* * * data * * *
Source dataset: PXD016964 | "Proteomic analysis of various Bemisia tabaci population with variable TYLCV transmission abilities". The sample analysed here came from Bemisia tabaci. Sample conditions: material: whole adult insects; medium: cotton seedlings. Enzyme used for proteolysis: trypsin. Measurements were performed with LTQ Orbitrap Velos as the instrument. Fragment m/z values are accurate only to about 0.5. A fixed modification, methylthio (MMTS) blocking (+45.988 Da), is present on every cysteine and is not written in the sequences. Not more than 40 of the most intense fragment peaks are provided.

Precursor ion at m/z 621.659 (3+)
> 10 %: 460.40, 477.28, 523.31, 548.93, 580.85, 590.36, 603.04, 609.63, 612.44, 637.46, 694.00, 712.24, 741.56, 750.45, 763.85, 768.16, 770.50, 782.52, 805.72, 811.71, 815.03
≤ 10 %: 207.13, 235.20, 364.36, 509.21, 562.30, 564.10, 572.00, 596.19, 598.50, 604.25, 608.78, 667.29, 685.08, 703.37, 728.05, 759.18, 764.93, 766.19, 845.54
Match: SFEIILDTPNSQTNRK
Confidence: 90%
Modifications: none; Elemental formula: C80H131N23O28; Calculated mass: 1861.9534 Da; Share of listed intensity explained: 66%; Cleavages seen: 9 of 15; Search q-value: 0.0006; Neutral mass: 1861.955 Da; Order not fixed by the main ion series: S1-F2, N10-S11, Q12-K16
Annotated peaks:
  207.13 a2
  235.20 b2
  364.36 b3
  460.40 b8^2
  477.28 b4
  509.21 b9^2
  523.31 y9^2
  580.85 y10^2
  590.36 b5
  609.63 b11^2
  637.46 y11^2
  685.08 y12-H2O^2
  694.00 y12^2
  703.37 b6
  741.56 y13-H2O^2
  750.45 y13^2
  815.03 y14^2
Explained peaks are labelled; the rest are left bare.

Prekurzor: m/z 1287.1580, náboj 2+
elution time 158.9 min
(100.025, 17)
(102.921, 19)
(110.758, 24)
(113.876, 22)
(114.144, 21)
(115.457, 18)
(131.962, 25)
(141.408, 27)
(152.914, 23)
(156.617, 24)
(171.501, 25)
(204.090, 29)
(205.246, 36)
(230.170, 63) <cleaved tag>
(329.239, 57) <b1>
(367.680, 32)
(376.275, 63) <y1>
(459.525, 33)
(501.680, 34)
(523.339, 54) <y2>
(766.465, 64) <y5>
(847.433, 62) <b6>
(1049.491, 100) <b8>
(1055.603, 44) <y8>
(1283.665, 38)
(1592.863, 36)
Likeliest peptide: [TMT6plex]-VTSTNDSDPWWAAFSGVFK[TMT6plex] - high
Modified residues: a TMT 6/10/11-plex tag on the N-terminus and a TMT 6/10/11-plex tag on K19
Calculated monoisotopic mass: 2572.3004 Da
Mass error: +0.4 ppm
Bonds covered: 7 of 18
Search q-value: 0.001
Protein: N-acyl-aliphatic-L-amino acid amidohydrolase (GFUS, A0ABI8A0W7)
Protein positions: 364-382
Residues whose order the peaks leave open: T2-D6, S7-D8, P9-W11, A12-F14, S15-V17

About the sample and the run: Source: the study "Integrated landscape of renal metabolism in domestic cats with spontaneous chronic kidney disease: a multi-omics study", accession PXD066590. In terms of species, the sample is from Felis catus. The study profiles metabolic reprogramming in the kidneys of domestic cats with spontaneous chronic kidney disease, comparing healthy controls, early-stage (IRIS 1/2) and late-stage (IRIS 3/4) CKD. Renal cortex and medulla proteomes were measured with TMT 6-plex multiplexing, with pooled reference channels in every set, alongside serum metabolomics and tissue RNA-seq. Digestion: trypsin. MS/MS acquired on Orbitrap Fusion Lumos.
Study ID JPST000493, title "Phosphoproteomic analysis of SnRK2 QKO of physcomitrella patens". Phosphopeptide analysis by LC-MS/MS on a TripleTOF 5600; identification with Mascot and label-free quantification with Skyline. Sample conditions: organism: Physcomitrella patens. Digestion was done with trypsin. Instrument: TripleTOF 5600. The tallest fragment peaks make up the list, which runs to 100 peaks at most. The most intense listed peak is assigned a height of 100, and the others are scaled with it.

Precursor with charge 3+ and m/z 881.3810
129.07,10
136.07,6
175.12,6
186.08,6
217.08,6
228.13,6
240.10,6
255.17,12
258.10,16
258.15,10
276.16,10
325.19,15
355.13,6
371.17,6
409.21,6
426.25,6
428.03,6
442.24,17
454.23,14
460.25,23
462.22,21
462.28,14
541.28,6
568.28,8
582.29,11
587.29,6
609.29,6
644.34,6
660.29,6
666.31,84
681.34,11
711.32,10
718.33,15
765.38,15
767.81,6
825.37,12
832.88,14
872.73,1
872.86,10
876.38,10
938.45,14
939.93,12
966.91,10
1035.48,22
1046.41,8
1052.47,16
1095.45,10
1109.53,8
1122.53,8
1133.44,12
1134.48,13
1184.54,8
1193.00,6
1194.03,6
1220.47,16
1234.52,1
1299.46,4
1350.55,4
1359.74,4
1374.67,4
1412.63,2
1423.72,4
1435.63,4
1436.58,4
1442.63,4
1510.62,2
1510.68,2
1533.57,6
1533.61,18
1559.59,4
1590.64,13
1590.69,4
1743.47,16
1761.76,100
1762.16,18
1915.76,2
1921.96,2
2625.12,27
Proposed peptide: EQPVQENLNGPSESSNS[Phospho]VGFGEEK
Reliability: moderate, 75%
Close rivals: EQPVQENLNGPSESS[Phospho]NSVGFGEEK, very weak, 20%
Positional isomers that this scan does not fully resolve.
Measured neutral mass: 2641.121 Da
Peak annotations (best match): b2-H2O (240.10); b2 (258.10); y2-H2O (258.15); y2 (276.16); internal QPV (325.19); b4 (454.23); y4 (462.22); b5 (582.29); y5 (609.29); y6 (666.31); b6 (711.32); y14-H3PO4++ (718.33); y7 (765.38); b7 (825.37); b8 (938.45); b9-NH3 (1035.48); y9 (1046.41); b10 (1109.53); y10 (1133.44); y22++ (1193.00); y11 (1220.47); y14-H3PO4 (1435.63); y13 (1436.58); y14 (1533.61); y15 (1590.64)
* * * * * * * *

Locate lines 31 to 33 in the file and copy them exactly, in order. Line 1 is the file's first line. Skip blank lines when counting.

(110.758, 24)
(113.876, 22)
(114.144, 21)